The Gratitude Jar: A Method for Living an Abundant Life

Practicing gratitude is an activity that becoming more and more widespread in the world of psychology and personal development. In this article, we'll teach you several exercises--like creating a gratitude jar--that will allow you to incorporate this habit into your daily life.
The Gratitude Jar: A Method for Living an Abundant Life
Montse Armero

Written and verified by the psychologist Montse Armero.

Last update: 26 May, 2022

Gratitude is a concept that many religions and philosophical traditions have promoted over the course of history. Each school of thought practices thankfulness according to its own principles, but most have on thing in common… Consciously and intentionally valuing those things boost well-being in our lives. And one way to practice this habit is by creating a gratitude jar.

Gratitude is an act that allows us to concentrate especially on all the good things that happen to us. It places a positive focus on those things and minimizes the attention we give to less pleasant aspects of our lives .

What’s more, it also reduces the frustration that comes with thinking about the things we don’t have or have lost. For example, missed work opportunity, a romantic relationship, material goods, our own health, etc.

According to American author Melody Beattie, gratitude is a practice that transforms our reality:

“Gratitude unlocks the fullness of life – it turns what we have into enough, and more. It turns denial into acceptance, chaos to order, confusion to clarity. It can turn a meal into a feast, a house into a home, a stranger into a friend. Gratitude makes sense of our past, brings peace for today and creates a vision for tomorrow.” 

The benefits of being grateful

Meditation and gratitude.
Besides creating a tranquil environment, being grateful helps us reduce anxiety and other emotions that produce sadness.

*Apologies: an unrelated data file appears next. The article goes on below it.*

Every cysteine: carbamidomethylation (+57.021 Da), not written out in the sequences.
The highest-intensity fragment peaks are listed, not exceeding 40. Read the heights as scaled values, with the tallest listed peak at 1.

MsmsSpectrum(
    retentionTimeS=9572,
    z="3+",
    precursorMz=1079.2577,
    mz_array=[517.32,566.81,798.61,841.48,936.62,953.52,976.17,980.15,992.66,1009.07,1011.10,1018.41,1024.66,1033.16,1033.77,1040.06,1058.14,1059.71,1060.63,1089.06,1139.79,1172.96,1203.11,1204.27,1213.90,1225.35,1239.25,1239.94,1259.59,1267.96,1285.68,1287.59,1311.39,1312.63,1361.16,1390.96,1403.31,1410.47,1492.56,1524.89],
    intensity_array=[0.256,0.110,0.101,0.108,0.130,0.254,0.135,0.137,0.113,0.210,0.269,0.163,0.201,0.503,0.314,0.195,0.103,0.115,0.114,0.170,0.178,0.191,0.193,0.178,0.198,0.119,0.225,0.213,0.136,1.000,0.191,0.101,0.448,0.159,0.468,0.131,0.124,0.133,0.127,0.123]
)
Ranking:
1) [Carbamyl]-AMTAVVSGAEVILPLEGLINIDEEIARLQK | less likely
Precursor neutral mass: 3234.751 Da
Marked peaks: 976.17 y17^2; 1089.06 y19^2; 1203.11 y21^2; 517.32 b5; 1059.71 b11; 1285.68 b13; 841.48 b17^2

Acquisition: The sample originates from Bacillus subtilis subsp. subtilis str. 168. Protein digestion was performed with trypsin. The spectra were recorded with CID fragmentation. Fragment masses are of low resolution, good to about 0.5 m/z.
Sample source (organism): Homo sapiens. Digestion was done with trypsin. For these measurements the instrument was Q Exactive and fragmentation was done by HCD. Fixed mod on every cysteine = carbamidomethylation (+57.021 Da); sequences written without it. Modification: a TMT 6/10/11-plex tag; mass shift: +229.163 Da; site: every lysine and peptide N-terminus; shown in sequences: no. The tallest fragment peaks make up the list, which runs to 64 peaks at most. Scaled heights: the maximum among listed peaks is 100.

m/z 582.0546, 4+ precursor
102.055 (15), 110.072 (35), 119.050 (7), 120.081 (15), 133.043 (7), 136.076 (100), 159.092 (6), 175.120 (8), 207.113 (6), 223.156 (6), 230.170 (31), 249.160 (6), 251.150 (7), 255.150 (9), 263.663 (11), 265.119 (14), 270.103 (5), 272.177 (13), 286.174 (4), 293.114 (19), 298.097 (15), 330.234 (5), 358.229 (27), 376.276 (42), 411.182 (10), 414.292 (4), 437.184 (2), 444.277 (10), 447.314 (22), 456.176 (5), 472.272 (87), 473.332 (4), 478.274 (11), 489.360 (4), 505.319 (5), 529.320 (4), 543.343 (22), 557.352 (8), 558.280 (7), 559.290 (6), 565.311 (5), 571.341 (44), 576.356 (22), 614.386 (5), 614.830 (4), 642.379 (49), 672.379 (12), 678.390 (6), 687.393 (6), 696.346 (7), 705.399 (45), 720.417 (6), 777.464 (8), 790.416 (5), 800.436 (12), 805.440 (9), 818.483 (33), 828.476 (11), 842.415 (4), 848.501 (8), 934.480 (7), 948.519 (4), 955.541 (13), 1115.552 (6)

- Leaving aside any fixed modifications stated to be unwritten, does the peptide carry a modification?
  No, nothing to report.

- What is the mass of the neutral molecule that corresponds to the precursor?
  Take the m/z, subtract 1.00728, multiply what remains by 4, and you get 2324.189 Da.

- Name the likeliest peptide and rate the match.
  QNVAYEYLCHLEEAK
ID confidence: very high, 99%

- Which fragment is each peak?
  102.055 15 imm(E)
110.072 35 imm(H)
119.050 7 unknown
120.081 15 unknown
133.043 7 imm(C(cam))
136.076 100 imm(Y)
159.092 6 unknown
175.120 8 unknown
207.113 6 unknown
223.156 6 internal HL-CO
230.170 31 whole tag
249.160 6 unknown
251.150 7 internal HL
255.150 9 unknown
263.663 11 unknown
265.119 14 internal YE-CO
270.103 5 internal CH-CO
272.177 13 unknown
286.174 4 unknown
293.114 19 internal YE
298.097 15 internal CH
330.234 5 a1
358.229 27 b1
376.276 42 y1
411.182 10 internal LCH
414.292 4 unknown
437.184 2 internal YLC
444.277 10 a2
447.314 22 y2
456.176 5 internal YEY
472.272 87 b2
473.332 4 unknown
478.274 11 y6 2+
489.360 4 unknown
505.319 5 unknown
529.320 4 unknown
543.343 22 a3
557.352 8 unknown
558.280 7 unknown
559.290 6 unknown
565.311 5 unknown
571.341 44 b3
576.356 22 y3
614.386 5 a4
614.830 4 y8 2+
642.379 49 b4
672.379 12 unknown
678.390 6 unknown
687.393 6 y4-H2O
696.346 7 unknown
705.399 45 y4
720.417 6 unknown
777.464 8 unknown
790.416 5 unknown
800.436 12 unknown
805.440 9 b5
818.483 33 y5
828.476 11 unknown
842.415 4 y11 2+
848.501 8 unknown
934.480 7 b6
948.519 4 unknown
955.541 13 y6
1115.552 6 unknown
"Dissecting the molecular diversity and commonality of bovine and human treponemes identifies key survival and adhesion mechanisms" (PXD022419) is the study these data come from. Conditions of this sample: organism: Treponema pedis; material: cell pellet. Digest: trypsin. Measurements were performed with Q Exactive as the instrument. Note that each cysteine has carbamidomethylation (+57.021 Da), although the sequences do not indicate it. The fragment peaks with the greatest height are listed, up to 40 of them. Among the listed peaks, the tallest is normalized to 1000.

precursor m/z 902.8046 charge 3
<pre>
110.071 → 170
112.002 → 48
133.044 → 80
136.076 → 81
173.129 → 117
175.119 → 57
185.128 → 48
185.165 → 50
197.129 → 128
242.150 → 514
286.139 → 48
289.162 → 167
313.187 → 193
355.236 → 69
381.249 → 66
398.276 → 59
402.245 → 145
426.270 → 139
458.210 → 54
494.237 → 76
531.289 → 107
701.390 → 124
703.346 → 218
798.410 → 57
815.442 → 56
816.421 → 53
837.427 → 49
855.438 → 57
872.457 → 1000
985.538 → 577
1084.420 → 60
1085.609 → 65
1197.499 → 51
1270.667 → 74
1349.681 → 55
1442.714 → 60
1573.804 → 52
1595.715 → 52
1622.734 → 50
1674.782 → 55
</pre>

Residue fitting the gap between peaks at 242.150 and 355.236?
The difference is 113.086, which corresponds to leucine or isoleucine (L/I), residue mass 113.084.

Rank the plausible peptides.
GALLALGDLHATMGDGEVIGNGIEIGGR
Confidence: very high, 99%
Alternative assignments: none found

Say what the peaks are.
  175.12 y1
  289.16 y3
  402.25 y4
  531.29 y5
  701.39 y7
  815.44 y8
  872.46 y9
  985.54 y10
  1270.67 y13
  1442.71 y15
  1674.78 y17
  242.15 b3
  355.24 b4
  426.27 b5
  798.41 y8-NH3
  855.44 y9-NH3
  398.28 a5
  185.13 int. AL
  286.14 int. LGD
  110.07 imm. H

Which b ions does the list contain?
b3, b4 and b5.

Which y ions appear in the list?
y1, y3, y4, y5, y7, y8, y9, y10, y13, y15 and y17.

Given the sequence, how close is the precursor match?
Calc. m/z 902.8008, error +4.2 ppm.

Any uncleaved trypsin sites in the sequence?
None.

Being grateful as a habit improves our health and offers a greater level of well-being. In the same way, it helps us better manage our anxiety, anger, and sadness. This is because it causes us to appreciate the small details that we often take for granted and helps to reduce suffering.

Let’s consider, for example, people that suffer from depression. It’s very likely that they focus their attention on all of their pain and sadness. What gratitude can do for these individuals is to teach them to value the areas of their lives that are good.

Perhaps these people have the support of their families or they enjoy good physical health. If they have a roof over their heads and the possibility of eating at least one meal a day, then they have something to be thankful for. These are all things that we often take for granted. But not all people have these privileges .

It’s true that reflection on how fortunate we are in certain areas of our lives won’t make our problems go away. Especially for those who are truly suffering, it’s hard to see beyond their pain.

However, we can incorporate gratitude as a habit in our everyday lives through practices like creating a gratitude jar. These kinds of practices help us obtain more of the benefits of thankful living. So, we’ll tell you everything you need to know to create your gratitude jar.

What exactly is a gratitude jar?

A jar full of papers.
A gratitude jar is one of many techniques that exist to help us practice gratitude in our lives.